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The term hydrocephalus is derived from two words: “hydro” meaning water, and “cephalus” referring to the head.

Hydrocephalus is a condition in which excess cerebrospinal fluid (CSF) builds up within the ventricles (fluid-containing cavities) of the brain and may increase pressure within the head. Although hydrocephalus is often described as “water on the brain,” the “water” is actually CSF, a clear fluid surrounding the brain and spinal cord. CSF has three crucial functions: 1) it acts as a “shock absorber” for the brain and spinal cord; 2) it acts as a vehicle for delivering nutrients to the brain and removing waste; and 3) it flows between the cranium and spine to regulate changes in pressure within the brain. Hydrocephalus can occur at any age, but is most common in infants and adults age 60 and older. According to the National Institute of Neurological Disorders and Stroke, hydrocephalus is believed to affect approximately one in every 500 children. The majority of these cases are often diagnosed before birth, at the time of delivery, or in early childhood.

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The term hydrocephalus is derived from two words: “hydro” meaning water, and “cephalus” referring to the head.

Hydrocephalus is a condition in which excess cerebrospinal fluid (CSF) builds up within the ventricles (fluid-containing cavities) of the brain and may increase pressure within the head. Although hydrocephalus is often described as “water on the brain,” the “water” is actually CSF, a clear fluid surrounding the brain and spinal cord. CSF has three crucial functions: 1) it acts as a “shock absorber” for the brain and spinal cord; 2) it acts as a vehicle for delivering nutrients to the brain and removing waste; and 3) it flows between the cranium and spine to regulate changes in pressure within the brain. Hydrocephalus can occur at any age, but is most common in infants and adults age 60 and older. According to the National Institute of Neurological Disorders and Stroke, hydrocephalus is believed to affect approximately one in every 500 children. The majority of these cases are often diagnosed before birth, at the time of delivery, or in early childhood.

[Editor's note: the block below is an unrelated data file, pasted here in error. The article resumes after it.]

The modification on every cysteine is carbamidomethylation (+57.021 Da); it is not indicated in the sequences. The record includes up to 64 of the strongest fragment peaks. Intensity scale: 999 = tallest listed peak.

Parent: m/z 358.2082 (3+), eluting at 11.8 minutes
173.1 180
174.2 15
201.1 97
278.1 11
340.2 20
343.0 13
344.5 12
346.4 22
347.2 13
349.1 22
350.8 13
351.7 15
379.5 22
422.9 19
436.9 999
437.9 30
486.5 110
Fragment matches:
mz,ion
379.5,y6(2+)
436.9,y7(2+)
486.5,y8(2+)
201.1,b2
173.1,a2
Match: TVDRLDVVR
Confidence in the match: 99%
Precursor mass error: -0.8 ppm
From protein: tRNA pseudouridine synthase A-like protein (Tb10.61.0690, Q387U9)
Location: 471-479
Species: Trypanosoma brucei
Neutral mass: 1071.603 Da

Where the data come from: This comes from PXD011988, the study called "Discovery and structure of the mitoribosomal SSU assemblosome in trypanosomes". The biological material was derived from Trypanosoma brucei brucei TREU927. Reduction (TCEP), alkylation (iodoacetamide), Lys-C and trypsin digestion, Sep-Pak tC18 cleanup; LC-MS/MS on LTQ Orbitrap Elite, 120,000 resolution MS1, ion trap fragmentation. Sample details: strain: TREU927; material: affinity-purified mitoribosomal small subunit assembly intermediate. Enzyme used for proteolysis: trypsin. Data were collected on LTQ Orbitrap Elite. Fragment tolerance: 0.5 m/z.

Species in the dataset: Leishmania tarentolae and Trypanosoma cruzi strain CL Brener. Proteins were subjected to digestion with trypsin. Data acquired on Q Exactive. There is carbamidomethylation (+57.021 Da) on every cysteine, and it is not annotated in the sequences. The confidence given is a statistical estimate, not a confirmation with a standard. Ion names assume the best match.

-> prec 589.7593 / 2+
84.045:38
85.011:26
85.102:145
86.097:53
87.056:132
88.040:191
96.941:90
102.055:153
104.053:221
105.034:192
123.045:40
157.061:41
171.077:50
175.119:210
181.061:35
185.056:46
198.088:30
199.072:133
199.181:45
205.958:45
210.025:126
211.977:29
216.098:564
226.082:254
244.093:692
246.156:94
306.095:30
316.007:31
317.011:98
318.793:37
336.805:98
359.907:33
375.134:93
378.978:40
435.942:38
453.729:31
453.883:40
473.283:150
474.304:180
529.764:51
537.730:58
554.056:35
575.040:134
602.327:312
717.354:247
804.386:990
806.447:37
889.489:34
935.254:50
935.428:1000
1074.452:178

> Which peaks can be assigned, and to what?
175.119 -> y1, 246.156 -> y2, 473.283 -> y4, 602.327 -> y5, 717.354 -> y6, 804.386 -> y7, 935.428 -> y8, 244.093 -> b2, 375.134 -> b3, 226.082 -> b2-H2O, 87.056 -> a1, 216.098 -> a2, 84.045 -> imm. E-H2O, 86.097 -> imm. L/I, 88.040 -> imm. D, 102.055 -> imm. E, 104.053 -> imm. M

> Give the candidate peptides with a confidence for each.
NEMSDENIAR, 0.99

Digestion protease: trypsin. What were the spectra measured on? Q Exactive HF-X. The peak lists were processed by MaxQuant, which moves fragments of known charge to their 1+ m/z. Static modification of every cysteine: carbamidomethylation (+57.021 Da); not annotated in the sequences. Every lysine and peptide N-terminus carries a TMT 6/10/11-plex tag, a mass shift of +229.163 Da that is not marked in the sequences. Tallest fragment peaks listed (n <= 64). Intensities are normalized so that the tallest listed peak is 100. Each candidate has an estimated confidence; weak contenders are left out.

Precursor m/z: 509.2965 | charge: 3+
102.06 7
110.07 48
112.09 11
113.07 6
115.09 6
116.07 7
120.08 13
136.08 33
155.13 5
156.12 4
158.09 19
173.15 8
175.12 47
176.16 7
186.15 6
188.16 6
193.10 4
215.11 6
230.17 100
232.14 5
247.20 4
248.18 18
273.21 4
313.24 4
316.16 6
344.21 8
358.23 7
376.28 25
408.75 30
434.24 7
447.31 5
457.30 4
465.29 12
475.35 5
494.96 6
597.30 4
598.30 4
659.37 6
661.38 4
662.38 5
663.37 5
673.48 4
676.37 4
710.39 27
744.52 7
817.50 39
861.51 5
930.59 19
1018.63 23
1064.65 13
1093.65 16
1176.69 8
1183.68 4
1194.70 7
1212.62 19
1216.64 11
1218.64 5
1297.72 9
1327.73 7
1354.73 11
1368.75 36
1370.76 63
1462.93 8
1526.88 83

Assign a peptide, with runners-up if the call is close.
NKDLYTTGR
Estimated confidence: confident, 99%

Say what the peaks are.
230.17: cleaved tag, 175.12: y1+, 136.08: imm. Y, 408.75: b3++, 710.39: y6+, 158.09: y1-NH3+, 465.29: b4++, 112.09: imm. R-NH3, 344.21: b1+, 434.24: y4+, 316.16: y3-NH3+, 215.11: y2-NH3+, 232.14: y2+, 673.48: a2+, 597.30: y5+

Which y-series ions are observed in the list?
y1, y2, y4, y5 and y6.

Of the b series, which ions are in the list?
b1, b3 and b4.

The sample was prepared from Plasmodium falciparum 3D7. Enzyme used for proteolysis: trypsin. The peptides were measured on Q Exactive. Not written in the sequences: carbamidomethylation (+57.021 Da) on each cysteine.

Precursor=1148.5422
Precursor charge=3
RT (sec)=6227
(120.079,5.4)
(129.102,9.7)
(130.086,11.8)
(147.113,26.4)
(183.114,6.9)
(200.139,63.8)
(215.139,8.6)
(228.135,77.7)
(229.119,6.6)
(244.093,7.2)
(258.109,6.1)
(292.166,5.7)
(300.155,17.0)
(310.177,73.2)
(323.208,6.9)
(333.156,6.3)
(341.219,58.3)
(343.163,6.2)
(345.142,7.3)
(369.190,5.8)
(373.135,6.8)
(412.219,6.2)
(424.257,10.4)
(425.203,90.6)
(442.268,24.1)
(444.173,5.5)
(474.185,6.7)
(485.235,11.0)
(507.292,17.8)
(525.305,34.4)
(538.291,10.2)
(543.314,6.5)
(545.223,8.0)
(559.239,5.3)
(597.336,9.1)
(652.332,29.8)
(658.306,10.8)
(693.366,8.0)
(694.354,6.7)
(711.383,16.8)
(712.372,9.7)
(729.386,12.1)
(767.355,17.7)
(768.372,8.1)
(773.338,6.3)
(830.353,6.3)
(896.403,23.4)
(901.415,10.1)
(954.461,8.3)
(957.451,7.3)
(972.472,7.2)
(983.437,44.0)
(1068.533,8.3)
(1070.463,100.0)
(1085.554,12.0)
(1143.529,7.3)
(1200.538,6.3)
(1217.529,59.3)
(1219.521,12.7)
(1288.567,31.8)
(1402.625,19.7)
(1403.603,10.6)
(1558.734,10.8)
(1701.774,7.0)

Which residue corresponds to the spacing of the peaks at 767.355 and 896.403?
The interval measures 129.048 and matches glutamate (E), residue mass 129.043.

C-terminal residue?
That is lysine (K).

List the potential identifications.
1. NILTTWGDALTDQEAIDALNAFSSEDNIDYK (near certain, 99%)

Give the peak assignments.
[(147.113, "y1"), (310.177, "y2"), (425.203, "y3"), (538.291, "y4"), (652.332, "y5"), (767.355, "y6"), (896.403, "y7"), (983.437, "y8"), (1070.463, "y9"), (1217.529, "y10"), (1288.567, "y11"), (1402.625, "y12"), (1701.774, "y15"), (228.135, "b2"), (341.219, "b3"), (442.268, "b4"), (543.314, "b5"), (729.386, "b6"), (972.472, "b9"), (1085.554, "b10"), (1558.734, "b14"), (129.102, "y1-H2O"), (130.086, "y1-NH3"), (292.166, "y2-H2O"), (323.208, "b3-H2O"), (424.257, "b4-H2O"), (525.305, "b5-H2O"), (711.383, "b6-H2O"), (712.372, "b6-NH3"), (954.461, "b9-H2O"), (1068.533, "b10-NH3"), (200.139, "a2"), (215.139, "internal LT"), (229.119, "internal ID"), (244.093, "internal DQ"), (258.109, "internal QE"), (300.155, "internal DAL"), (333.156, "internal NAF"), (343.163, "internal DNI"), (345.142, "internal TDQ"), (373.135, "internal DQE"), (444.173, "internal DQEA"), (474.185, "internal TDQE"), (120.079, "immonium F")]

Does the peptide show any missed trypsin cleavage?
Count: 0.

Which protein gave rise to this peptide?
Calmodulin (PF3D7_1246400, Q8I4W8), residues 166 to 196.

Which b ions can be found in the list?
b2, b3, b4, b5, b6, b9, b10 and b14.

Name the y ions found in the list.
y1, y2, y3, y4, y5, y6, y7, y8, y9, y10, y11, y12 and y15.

Common Causes of Hydrocephalus

Although rare, hydrocephalus can be inherited genetically or may be associated with developmental disorders, including spina bifida (congenital defect of the spine) and encephalocele (hernia of the brain). Other causes can include bleeding within the brain, brain tumors, head injuries, complications of premature birth such as hemorrhage, or diseases such as meningitis or other infections. In some cases, normal flow of CSF within the brain is blocked, resulting in fluid build-up.

Symptoms of hydrocephalus vary greatly from person to person. According to the Hydrocephalus Association, some of the most common symptoms are listed below as a reference.

Symptoms of Hydrocephalus in infants

Abnormal enlargement of the head; soft spot (fontanel) is tense and bulging; scalp can appear thin; bones separated in baby’s head; prominent scalp veins; vomiting; drowsiness; irritability; downward deviation of baby’s eyes; seizures; or poor appetite.

Symptoms of Hydrocephalus in toddlers/children

Abnormal enlargement of baby’s head; headache; nausea; vomiting; fever; blurred or double vision; unstable balance; irritability; sleepiness; delayed progress in walking or talking; poor coordination; change in personality; inability to concentrate; loss of sensory motor functions; seizures; or poor appetite. Older children may experience difficulty in remaining awake or waking up. If the hydrocephalus is slow and long-standing some children can have delay in their developmental milestones or poor learning in school.

Symptoms of Hydrocephalus in young and middle-aged adults

Headache; difficulty in remaining awake or waking up; loss of coordination or balance; bladder control problems; impaired vision and cognitive skills that may affect job performance and personal skills.

Symptoms of Hydrocephalus in older adults

Loss of coordination or balance; shuffling gait, memory loss; headache; or bladder control problems. Hydrocephalus is often categorized for age groups as either congenital or normal pressure hydrocephalus. Congenital hydrocephalus refers to conditions that are caused by conditions existing at birth. Primary symptoms include headache, nausea, vomiting and drowsiness. Normal pressure hydrocephalus (NPH) is the accumulation of cerebrospinal fluid that causes the ventricles in the brain to become enlarged, with little or no increase in pressure. Adult-onset NPH mainly occurs in adults age 60 and older. Patients with NPH often get misdiagnosed with Alzheimer’s disease or dementia, as some of the symptoms mimic these two conditions.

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